Testimonial evidence

Testimonial evidence
See also

Testimonial evidence are spoken evidence made by witnesses under oath in court during court proceedings in a particular case. This type of testimony can be made by victims of incidents, suspects or witnesses who are not under oath during ongoing proceedings. Testimonial evidence are the most common form of proof and are used to explain other evidence in the case. From the point of view of the investigation, all testimonial evidence is not considered reliable until confirmed by other physical evidence or another witness testimonial evidence[1].

Testimonial evidence consist of[2]:

  1. Testimonies from preliminary hearings, court proceedings, previous trials and admission of guilt
  2. Statements from police interrogations
  3. Documents with the accusation of a crime committed sent to the police
  4. An objective witness statement made in circumstances leading to the recognition that the statement will be available for later use in the legal proceedings

In practice[edit]

For example, at the time of the violent attack, the victim appears, as well as other people who witnessed the incident. There may also be people who have heard the confusion and have seen the defendant accused. All these people are summoned as witnesses to testify about what they have seen or heard.

In addition to witnesses to the incident, there may also be evidence of a crime, such as fingerprints, weapon used, or bloodied clothing. The evidence facilitates linking the accused to the offender and proving his guilt. In order for the evidence to be admitted as a legal evidence, certain items must be documented in the confessions of the witnesses, who confirms that the evidence comes from the crime scene and explains their importance[3].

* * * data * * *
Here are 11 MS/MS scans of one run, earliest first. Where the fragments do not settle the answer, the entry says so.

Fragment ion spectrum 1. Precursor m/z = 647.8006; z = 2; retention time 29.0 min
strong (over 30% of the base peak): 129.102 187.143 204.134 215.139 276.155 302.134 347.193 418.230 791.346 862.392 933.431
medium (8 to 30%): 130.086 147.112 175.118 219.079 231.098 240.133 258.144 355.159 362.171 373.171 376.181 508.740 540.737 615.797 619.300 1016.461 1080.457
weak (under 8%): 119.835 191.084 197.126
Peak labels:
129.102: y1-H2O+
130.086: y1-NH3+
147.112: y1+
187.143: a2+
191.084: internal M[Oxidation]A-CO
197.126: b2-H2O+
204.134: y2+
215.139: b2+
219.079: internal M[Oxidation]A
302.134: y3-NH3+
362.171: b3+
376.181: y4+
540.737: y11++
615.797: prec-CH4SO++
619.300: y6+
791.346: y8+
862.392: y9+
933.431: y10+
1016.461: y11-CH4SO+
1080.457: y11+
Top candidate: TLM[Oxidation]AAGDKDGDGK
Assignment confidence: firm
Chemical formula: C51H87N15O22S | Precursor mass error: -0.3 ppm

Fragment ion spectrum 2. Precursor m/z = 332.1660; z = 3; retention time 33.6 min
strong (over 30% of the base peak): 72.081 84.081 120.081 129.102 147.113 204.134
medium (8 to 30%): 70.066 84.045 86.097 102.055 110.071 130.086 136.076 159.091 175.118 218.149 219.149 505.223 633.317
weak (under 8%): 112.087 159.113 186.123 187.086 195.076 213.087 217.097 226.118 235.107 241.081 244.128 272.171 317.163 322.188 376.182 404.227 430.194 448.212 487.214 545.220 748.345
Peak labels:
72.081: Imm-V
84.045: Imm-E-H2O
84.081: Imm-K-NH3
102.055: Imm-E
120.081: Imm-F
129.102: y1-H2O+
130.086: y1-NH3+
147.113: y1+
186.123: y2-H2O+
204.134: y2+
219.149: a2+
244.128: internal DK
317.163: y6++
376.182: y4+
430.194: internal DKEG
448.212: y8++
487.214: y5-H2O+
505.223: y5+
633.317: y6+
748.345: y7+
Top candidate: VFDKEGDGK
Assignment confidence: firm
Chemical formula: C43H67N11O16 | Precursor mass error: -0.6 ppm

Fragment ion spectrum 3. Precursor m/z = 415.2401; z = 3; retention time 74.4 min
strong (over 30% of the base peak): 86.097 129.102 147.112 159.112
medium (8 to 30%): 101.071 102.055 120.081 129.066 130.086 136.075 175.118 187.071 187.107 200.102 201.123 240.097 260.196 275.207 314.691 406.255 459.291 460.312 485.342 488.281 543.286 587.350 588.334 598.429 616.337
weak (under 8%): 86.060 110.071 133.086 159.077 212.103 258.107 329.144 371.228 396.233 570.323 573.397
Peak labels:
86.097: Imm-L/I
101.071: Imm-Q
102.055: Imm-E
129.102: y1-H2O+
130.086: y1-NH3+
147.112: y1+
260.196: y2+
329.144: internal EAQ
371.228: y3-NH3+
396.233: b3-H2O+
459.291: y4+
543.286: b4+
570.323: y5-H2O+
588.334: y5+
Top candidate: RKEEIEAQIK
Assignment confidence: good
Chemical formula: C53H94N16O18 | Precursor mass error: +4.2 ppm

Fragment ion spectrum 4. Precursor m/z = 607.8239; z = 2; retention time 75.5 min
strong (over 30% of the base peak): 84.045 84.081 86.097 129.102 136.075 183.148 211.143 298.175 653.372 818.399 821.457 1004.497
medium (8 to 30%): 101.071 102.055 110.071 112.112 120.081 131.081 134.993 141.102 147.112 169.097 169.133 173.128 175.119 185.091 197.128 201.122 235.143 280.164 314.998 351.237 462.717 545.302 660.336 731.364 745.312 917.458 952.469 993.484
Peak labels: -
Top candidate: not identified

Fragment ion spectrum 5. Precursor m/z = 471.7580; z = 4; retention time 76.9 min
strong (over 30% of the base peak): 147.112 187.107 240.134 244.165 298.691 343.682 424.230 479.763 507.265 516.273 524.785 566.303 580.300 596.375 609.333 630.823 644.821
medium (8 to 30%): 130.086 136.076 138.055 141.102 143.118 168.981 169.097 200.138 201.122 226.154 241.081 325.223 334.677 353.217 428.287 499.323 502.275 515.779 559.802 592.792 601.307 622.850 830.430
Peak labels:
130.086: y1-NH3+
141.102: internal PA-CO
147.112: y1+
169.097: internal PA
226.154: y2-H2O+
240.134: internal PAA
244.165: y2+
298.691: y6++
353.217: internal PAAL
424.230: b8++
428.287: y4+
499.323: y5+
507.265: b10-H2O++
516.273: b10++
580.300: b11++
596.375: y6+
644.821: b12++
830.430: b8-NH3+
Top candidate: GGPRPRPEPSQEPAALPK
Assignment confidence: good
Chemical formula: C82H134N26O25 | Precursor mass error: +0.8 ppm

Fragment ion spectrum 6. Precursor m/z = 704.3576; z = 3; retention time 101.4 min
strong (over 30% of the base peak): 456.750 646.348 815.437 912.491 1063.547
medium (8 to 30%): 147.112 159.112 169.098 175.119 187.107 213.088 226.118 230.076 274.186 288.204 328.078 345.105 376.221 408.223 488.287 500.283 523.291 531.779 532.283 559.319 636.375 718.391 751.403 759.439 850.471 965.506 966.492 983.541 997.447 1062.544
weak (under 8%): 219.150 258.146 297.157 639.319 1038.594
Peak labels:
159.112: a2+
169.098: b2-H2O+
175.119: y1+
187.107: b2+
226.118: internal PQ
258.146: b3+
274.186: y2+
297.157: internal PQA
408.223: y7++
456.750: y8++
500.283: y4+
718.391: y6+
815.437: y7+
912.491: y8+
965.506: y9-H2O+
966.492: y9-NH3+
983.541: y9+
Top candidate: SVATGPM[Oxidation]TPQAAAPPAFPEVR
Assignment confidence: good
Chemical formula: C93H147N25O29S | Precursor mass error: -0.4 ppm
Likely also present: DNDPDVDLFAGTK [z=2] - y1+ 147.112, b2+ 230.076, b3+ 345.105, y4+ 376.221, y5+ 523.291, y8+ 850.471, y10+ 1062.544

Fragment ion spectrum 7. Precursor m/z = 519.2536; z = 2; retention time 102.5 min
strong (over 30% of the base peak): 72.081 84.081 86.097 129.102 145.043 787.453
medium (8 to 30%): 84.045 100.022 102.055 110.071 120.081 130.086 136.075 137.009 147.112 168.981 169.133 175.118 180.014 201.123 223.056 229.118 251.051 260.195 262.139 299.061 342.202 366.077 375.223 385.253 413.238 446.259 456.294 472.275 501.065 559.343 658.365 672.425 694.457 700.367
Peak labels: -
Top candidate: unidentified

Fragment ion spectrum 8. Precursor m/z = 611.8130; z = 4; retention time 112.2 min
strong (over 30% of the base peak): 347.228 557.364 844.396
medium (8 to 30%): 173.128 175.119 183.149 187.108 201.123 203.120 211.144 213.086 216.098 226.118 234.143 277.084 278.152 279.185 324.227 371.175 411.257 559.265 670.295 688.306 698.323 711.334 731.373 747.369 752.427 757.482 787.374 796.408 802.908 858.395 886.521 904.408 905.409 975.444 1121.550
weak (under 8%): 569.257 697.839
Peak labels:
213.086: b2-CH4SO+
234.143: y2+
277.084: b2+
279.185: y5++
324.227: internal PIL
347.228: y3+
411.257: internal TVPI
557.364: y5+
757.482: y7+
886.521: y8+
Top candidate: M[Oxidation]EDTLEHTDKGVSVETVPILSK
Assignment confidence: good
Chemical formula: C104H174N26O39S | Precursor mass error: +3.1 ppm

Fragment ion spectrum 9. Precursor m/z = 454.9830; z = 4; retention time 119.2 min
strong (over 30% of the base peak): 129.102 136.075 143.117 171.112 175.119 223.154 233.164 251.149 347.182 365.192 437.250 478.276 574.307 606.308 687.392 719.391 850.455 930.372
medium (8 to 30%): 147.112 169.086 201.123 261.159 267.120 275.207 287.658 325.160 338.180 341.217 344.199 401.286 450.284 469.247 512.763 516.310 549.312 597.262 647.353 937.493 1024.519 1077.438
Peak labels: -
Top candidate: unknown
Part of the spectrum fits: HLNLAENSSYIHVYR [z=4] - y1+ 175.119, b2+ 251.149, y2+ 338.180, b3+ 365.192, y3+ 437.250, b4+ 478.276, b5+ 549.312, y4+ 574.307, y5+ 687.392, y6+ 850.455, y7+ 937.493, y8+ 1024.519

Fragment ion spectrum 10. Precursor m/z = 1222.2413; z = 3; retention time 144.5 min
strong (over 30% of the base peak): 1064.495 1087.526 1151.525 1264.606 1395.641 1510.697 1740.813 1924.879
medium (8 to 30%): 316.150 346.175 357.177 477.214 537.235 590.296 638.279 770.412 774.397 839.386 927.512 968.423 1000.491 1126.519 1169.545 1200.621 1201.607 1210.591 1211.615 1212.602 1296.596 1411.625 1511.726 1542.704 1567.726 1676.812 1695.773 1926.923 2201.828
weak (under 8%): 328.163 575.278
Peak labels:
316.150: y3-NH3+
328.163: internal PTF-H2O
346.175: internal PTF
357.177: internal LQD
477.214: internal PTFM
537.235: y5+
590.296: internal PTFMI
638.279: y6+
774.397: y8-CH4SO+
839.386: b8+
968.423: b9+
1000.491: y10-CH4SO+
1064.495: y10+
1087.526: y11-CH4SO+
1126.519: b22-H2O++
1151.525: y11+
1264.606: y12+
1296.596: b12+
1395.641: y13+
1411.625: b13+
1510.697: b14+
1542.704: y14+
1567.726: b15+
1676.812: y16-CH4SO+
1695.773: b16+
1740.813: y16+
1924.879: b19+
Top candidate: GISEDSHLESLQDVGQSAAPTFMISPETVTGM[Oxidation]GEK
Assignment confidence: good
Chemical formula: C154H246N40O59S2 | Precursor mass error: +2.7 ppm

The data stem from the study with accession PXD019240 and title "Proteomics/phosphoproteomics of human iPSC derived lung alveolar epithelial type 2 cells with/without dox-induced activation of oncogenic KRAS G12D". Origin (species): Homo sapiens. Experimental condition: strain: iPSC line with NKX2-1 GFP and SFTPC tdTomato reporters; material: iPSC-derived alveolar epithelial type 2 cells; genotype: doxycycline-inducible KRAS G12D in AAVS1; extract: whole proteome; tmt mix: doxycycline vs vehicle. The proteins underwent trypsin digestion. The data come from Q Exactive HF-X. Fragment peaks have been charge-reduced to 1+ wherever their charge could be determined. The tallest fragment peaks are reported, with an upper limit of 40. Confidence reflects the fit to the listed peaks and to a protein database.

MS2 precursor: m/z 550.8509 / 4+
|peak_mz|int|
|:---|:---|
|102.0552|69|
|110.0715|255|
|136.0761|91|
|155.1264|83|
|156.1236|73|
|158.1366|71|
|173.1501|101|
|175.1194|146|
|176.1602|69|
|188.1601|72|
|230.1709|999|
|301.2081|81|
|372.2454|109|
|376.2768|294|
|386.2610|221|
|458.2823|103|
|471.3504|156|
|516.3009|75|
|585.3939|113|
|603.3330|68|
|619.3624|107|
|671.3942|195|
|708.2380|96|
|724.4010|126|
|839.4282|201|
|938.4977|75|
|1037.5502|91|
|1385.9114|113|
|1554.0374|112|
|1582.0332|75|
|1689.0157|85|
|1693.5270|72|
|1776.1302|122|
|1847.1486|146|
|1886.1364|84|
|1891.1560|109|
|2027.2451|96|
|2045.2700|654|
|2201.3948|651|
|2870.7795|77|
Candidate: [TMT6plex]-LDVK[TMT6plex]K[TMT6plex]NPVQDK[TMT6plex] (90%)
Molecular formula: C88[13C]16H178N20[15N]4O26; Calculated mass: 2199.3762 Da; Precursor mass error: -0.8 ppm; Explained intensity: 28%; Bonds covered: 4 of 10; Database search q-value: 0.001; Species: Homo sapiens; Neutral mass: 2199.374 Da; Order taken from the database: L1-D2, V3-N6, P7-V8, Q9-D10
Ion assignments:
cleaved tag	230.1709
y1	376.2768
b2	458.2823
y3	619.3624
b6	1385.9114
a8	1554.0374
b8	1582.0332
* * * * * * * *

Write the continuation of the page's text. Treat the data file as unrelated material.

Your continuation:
Usefulness of Testimonial evidence[edit]

Evidence from testimony is good when it works in the right way. When the testimony works well, belief based on testimonies is not the best substitute for direct evidence, and is often even better than a belief based on direct evidence. For the testimony to be useful, it must be truthful, competent, reliable, and a witness must be knowledgeable and conscientious[4].

Testimonial evidence proves or refutes pre-determined assumptions about a particular case. They include:

  • identification of the accused by the witness
  • presentation by the officer of the actions taken by the police during the investigation
  • testimony of the accused, proving his guilt or cleansing him of the charges
  • testimony of a professional witness with specialist knowledge about a specific area important in the case

Footnotes[edit]

  1. (Dutelle A., (2011), p.14)
  2. (Newton S., Welch T., (2013), p.410)
  3. (Buckles T., (2003), p.63)
  4. (Hardwig J., (1991), p.698-700)

References[edit]

Author: Aleksandra Bizoń